And then there's the first disc, which demonstrates everything that was good about this band in 1969. There are only four songs but it's well over a half hour of music, averaging to about 10 minutes per song. This could really be considered an instrumental disc, even though half the songs have vocals, because without the dominating presence of Barrett the focus was completely on the music, with vocals added low in the mix basically as another instrument. Pink Floyd was legendary for live shows in the 60's and this material must have been incredible to witness live. The songs are enhanced by free form instrumental experimentation and extended pieces involving each separate instrument. Rick Wright really proves his worth as an outstanding keyboardist with the organ solos on Saucerful Of Secrets and the electronic sound effects featured on the incredible live version of Careful With That Axe Eugene. The fact that they included this song, which is not on any other studio album except for the box set and Relics greatest hits collection, makes the disc worth owning. Roger Waters' full out death shriek halfway through this song must be heard to be believed. Easily the most unsettling vocal on any Pink Floyd record. Their resurrection of Saucerful Of Secrets is also completely amazing here if for no other reason than that the album version was so badly produced. Performed live, it is probably the best song on the disc, and it shows off the talents of the individual band members. Also included here is an extremely dark atmospheric version of Set The Controls For The Heart Of The Sun with Roger Waters' chanting and vocals amped up higher than on the album version, giving the song a much more sinister edge. Astronomy Domine is the only song included off the Piper At The Gates album and is actually better than the album version. This song is pure psychedelic experimentation set to lyrics and vocals which bridge that gap between the Beatles and Dark Side Of The Moon. Just like with Saucerful Of Secrets, you take your chances with this album. At least here it is neatly divided into one disc of great material and one disc of fucking horrible material. You should still buy this album, but if you're smart you'll sell the second disc to somebody who works at a coffee shop, use that money to buy drugs, and then listen to the first disc.* * * 1/2 Reviewed: February, 2003
By 1976, Pink Floyd had arrived at a point somewhere in between the lushness of Dark Side and the stark cynicism of The Wall. The product of this middle ground was the Animals album. Animals was a concept album in the truest form, but the concept is a little less overt than those of The Wall and Dark Side Of The Moon. The concept this time around was loosely based around George Orwell�s Animal Farm. The visual on the cover of a giant pig floating over a dark industrial landscape just about says it all. Roger Waters, much like Orwell, was trying to make a statement about the dehumanizing effects of capitalism. He does this by dividing society into three groups: the dogs are ruthless opportunists, always trying to get ahead and make money by any means possible; the pigs are self-absorbed tyrants and government figures running the show for their own benefit; the sheep are the mindless masses following their leaders (much like Orwell's proles from 1984).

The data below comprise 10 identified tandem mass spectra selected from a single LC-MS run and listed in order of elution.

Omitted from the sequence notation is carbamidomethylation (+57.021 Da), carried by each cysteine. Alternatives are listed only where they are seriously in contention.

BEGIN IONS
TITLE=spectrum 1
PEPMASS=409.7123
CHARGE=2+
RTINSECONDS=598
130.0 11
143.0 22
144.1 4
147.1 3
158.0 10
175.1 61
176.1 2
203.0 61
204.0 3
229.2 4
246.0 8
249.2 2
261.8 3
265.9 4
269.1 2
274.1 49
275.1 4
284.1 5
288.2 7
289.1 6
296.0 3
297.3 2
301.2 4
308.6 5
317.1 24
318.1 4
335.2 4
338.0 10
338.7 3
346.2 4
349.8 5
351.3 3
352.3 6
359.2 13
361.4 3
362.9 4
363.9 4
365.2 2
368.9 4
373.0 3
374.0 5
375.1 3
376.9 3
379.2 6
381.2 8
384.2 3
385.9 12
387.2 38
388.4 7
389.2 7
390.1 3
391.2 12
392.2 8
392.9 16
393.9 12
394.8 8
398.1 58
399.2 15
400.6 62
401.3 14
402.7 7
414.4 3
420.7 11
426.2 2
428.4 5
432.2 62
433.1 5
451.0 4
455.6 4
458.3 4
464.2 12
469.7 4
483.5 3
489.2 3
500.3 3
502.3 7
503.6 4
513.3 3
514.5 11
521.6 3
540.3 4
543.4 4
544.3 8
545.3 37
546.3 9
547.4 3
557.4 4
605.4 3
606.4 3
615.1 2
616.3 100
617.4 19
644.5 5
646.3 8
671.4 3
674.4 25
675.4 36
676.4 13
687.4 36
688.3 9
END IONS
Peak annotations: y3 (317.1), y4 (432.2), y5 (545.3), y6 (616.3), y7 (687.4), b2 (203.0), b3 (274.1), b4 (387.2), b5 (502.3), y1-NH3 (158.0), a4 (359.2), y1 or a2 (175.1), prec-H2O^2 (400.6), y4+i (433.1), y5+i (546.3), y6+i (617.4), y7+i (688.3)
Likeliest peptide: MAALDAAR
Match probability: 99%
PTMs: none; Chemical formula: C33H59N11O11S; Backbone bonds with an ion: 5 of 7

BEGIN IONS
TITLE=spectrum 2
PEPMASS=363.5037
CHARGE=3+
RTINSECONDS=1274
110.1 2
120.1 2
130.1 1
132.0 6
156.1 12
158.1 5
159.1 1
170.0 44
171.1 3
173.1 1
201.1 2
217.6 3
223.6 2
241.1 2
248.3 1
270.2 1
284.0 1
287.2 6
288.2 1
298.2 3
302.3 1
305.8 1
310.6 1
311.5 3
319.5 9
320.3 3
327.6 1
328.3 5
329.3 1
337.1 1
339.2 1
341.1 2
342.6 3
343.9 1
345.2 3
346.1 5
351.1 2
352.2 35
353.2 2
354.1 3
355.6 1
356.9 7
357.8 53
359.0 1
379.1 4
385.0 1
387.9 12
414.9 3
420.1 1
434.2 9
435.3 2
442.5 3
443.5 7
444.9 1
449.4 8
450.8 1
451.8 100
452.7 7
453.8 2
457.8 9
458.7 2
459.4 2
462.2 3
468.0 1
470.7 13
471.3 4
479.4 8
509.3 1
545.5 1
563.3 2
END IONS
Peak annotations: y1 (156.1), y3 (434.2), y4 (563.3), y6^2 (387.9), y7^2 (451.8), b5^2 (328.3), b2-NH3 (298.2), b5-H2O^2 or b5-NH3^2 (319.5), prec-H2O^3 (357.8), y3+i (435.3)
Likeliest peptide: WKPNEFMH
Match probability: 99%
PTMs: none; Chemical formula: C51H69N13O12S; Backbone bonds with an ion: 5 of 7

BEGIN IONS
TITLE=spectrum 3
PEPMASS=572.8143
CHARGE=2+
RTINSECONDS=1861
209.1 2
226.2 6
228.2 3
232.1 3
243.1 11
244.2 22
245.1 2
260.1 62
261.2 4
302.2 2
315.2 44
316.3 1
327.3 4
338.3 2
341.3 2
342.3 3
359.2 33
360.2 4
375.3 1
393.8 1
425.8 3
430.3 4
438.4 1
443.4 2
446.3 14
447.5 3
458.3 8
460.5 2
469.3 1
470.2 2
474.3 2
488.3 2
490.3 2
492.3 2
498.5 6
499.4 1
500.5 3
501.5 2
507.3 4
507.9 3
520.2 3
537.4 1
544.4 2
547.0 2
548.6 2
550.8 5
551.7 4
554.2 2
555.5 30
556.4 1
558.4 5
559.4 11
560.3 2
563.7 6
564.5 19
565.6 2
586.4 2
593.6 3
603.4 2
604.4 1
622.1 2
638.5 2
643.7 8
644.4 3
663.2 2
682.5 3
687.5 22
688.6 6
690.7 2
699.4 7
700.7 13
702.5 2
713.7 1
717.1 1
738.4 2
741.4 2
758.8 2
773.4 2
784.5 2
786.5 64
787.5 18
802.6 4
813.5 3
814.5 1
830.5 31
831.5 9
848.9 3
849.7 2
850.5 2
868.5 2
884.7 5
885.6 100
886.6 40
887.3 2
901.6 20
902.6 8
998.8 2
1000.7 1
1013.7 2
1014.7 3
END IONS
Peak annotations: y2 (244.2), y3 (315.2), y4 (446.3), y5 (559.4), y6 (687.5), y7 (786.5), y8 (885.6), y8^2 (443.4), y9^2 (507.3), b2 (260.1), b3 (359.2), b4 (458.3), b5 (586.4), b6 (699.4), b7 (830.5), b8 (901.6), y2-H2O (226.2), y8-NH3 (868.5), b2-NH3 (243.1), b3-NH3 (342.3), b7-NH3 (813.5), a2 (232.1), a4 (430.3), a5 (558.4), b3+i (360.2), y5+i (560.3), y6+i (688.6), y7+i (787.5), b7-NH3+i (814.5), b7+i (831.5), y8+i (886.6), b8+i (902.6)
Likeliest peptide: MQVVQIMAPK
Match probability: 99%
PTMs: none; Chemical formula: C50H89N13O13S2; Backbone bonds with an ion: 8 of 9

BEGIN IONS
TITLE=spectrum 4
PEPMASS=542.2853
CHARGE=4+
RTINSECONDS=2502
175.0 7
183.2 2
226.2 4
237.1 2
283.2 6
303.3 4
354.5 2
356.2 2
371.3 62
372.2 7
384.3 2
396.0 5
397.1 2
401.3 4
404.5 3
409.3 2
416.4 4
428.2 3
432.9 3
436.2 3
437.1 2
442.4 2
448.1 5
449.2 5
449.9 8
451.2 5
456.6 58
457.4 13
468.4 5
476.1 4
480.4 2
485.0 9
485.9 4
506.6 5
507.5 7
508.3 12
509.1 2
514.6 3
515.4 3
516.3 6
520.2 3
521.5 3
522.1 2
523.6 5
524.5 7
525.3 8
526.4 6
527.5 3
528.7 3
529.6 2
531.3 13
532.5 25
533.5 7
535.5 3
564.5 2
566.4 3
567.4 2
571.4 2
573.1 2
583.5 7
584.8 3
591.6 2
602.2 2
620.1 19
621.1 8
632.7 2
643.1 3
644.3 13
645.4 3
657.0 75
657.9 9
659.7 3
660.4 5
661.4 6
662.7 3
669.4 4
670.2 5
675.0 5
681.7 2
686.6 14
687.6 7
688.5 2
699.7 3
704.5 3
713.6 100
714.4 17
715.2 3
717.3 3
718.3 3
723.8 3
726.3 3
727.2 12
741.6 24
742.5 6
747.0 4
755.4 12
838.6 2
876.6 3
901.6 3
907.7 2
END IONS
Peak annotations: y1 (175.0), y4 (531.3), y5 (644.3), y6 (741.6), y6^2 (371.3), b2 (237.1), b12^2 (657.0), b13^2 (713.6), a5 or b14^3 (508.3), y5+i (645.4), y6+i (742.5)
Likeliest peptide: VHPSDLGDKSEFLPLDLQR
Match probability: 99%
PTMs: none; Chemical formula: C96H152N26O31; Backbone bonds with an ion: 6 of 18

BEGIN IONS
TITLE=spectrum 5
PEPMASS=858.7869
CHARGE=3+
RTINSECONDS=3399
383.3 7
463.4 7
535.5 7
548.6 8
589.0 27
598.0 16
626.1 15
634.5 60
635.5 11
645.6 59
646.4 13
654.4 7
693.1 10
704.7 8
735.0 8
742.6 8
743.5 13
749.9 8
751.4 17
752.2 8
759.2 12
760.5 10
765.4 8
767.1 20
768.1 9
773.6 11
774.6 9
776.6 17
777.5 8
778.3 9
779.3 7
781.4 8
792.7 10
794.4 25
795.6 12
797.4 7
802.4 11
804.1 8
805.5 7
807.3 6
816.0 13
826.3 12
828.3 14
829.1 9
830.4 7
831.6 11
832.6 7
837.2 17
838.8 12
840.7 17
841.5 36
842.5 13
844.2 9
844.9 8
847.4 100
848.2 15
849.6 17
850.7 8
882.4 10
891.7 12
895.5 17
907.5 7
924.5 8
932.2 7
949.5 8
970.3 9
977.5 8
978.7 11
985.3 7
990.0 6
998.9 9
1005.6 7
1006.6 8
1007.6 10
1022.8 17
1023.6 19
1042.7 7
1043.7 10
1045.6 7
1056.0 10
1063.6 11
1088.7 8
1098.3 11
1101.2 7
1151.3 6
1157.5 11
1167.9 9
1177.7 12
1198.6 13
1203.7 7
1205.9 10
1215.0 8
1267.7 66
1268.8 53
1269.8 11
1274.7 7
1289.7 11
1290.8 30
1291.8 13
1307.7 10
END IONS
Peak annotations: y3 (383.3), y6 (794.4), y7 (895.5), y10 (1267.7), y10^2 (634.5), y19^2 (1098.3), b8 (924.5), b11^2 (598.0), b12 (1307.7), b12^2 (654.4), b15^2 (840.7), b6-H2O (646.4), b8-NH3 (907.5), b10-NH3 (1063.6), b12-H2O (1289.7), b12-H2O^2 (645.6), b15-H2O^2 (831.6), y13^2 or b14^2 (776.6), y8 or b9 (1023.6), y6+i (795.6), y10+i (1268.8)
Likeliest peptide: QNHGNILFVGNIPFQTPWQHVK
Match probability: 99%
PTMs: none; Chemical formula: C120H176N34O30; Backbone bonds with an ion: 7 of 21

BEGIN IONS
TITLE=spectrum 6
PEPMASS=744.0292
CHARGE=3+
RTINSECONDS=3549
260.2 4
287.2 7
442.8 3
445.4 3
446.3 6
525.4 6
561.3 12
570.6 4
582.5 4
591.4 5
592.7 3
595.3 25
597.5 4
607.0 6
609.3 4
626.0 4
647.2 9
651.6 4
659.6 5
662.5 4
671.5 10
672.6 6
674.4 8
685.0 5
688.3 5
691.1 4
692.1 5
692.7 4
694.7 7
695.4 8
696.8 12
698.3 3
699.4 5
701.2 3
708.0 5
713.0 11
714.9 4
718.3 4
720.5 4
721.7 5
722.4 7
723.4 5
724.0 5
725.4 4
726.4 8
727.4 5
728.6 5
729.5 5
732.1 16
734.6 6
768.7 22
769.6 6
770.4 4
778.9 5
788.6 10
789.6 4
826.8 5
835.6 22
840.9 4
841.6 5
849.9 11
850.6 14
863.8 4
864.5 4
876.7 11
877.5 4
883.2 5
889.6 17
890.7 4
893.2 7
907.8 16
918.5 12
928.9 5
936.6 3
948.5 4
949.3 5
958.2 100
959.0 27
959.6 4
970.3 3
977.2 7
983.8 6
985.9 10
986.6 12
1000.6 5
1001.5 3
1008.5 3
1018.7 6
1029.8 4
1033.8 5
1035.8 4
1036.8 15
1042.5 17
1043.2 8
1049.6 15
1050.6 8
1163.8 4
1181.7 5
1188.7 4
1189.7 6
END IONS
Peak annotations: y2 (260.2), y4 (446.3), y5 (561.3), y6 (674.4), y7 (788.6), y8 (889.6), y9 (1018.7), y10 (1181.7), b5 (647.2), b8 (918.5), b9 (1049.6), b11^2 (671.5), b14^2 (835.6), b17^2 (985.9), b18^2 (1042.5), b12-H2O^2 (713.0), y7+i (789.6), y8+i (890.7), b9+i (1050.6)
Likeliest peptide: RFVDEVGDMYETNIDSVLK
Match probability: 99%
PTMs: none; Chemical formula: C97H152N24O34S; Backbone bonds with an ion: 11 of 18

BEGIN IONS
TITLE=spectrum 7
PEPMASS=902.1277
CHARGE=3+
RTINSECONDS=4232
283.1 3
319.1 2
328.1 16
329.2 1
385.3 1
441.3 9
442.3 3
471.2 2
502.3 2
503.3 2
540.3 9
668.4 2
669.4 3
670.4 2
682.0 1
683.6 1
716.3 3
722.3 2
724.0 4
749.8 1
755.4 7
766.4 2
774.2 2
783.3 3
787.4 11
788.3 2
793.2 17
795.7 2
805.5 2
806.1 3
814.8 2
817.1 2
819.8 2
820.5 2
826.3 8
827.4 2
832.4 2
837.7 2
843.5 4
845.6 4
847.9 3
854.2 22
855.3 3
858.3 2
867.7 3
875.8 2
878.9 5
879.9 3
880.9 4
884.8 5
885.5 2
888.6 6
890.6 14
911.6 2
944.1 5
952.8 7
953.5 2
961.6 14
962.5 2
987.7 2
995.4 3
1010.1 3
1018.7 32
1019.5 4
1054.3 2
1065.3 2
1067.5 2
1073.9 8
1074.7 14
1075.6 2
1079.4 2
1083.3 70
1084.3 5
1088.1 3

The album begins with Pigs On the Wing (one of only two songs which clock in under ten minutes). This is a deliberately self-absorbed acoustic, discussing the fleeting nature of relationships and perhaps revealing the tragic human side of Waters' concept. From there it moves on to Dogs. The music changes pace frequently and is built around one of the most complex and moving narratives ever to appear on a Floyd album. The song describes the life of a corporate businessman who spends his life screwing others to get ahead. In the end, he winds up dying bitter and alone, "It's too late to lose the weight you used to need to throw down". Social commentary at its hardest, a Floyd trademark witnessed in full strength here. The vocals are perfectly cynical and the guitar solo is among Gilmour's finest work. The soundscape of barking dogs and the mournful keyboard arrangements capture some of the lushness sadly missing from Floyd's later work. Pigs tells the story of three different pigs and exposes them as sad, pathetic, and weak despite their charade of power and prestige. The simple guitar riff fades in and out above a fat bass line. Musically, this is one of floyd's better songs. The only thing which kept this song from achieving radio hit status was its 10 minute plus track length. The 4th song, Sheep attacks the listener with power chords and seething hostility, featuring a driving guitar riff set perfectly to vocals which drone and fade with the music. Waters actually sounds really pissed off in his vocals, a sign of things to come in later years. The concept here describes a flock of sheep as human society, sitting in a pasture, obeying the dogs and waiting for slaughter. In the end, the sheep rise up and fight the dogs off. This triumph of human will over oppressive conformity would be explored further in The Wall two years later. Pigs on The Wing Part II ties the concept up again with the human aspect of this struggle.